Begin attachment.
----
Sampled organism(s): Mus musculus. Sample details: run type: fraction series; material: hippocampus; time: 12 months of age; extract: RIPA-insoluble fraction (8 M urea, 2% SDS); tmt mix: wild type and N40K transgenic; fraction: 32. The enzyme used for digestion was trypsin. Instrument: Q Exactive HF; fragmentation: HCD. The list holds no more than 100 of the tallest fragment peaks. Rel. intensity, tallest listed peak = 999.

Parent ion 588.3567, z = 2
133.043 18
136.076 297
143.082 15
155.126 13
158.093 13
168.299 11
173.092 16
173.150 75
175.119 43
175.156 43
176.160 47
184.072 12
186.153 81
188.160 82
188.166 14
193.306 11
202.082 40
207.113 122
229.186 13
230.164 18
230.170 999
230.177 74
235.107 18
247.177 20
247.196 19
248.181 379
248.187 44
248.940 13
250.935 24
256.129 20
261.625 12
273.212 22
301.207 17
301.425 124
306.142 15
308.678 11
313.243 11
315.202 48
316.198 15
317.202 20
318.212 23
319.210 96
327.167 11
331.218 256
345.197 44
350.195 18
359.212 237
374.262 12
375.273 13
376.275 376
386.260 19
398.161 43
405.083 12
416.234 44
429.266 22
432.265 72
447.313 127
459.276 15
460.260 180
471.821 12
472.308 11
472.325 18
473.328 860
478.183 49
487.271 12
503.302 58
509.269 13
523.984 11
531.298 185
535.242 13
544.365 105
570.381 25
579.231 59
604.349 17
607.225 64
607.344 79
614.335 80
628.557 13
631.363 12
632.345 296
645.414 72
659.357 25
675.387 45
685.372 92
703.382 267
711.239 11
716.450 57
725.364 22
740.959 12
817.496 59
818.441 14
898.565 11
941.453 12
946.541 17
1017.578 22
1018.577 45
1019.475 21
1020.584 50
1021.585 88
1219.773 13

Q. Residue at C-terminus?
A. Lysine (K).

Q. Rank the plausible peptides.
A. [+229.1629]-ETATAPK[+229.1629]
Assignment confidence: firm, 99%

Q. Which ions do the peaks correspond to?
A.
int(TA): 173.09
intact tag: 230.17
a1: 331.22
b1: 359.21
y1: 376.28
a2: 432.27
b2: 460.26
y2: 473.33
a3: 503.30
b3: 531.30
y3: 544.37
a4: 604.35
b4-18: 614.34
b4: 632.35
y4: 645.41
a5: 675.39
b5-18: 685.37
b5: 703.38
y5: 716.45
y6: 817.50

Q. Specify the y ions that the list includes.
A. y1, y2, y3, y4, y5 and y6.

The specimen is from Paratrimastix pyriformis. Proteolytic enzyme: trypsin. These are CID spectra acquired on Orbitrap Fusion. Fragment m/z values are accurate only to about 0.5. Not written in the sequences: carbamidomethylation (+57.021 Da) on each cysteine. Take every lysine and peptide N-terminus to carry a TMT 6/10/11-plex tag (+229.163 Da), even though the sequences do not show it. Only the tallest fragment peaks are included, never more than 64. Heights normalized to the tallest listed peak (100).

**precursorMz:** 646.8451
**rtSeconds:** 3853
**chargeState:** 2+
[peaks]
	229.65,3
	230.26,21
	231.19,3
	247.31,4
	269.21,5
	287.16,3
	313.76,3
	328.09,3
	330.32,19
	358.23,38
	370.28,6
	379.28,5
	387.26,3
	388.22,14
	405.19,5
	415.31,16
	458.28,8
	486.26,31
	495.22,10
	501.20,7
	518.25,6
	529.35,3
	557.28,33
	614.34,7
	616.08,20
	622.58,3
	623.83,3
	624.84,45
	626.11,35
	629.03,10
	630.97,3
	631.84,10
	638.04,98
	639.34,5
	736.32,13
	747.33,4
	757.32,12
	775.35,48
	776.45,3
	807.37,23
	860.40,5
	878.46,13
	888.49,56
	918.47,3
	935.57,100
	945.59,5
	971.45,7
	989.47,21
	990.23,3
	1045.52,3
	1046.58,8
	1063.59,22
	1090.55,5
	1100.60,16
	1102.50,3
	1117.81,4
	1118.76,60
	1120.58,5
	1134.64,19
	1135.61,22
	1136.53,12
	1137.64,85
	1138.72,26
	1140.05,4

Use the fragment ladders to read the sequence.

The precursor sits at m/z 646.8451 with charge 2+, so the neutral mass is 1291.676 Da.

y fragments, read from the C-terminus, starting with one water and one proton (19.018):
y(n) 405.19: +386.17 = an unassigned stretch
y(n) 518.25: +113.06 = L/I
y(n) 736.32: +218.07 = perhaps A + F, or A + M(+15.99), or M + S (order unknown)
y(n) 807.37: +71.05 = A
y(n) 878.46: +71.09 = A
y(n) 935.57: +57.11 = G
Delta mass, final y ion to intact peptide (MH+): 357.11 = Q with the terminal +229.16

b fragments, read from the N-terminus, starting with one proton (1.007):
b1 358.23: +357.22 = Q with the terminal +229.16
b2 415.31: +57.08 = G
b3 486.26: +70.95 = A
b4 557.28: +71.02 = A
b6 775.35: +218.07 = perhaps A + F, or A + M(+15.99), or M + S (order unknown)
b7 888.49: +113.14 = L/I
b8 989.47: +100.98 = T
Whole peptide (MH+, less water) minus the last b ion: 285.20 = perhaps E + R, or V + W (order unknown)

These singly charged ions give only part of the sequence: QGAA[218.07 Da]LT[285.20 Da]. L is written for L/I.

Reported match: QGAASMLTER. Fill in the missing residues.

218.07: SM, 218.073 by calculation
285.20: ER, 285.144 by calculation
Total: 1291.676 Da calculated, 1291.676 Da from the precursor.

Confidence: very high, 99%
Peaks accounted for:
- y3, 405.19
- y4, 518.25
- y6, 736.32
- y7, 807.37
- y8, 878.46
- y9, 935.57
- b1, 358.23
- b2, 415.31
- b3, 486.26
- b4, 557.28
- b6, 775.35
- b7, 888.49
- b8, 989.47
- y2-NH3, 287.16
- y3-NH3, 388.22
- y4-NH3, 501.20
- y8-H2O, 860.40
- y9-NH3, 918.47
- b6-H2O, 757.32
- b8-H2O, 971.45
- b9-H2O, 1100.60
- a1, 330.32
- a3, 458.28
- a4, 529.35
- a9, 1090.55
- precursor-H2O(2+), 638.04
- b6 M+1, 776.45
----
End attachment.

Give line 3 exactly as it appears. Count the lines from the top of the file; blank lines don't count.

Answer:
133.043 18